These expense figures are expressed as percentages, so seem small, but can wind up being deceptively large. Take one specific ETF, the PowerShares KBW High Dividend Yield Financial Portfolio (KBWD) that charges 3% or so annually in expenses. That may not sound like a lot until you consider it’s $300 each year for every $10,000 you invested. Or more plainly, that means this fund needs to generate 3% or $300 in profit each year just to break even.
With high-priced mutual funds and ETFs like these, however, the fees aren’t deducted from your account balance. They are simply shaved off the price you’ll see on the ticker tape. In the case of KBWD, those high expenses are a big reason this ETF’s value per share has gone nowhere in the last year or so – because any gross gains of the underlying investments have been offset by sky-high fees.
Other Common Fees
Broker fees, taxes, and fund expenses are by far the biggest cost centers to watch out for; however, there are other costs and fees you may encounter, too.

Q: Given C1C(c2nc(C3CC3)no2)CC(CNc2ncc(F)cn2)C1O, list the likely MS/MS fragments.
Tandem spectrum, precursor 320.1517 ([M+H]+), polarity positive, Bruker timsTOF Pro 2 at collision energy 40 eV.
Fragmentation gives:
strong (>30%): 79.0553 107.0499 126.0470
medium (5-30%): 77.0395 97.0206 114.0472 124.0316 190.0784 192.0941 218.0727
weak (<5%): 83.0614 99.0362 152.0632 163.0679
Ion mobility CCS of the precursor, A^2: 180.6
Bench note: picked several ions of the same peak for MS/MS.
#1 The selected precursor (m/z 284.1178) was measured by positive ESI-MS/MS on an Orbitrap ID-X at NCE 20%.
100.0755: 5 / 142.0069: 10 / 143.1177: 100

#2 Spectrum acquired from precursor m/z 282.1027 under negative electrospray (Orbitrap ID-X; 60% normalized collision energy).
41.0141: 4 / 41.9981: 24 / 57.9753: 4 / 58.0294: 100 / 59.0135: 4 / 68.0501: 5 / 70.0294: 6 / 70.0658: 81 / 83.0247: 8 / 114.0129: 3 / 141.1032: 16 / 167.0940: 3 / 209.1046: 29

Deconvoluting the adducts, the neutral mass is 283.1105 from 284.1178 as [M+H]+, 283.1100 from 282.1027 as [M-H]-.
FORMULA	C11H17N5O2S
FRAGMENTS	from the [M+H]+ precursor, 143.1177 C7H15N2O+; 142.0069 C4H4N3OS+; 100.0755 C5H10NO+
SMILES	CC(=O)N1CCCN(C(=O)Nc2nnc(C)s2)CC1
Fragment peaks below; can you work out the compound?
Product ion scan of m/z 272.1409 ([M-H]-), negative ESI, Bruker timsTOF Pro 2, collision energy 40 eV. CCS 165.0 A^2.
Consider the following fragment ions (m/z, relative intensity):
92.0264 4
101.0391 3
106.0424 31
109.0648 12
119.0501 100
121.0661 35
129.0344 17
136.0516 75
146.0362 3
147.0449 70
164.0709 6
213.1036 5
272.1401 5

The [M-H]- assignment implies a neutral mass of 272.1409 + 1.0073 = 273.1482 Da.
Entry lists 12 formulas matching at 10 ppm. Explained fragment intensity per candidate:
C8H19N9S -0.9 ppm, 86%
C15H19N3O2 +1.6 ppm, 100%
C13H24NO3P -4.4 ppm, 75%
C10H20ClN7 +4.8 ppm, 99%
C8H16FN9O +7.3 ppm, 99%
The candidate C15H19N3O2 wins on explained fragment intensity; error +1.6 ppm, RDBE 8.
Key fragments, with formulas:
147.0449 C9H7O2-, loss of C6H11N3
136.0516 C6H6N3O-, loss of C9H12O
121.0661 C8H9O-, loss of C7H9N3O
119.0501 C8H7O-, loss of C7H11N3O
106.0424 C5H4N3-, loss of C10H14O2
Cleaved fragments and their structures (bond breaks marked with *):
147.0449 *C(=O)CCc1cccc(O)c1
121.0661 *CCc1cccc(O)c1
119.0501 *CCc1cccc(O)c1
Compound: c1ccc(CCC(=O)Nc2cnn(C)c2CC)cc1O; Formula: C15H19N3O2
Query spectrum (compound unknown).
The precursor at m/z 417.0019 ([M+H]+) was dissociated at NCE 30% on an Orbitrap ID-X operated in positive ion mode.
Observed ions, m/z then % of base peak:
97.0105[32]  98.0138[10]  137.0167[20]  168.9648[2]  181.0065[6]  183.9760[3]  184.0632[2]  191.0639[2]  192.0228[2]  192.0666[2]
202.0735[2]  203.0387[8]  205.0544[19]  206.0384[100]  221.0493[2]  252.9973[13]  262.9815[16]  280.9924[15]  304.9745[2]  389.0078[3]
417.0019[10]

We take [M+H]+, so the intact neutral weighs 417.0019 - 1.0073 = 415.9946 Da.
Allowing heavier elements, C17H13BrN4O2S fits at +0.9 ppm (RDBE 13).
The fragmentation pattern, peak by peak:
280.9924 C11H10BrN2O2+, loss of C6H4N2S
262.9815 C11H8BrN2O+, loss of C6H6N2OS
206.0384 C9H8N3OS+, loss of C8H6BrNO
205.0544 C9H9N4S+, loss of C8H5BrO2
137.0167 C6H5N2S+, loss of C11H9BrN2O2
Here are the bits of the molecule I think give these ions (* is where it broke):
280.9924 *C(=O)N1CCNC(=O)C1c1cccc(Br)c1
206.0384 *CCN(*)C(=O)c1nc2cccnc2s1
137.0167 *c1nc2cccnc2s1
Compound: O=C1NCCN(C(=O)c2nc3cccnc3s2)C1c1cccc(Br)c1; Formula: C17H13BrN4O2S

Mutual Fund Loads: In addition to base expenses they charge you annually, some mutual funds also charge you a fee either upon purchase (a “front-end” load) or upon sale (“back-end” load). These can average 0.5% to 1.0% of your investment, which can really add up.
Bid-Ask Spreads: The “bid” is what someone is willing to pay to buy an asset, and the “ask” is what someone is willing to sell. If you’re not using the latest data, you may bid $10.50 for a stock that other investors are actually selling at $10.45 for, and then a high-speed computer will happily buy from a third party at $10.45, sell to you at $10.50 and pocket a nickel per share in profits. Both Ally Invest and Fidelity will prominently display the “bid” and “ask” when you place an order, as do many other brokers, but it’s on you to check it. While more of an indirect cost, inefficiencies in the bid-ask spread can add up.
There are many more fees out there you may run across, too, depending on your investing style. So always read the fine print, and look to save money where you can.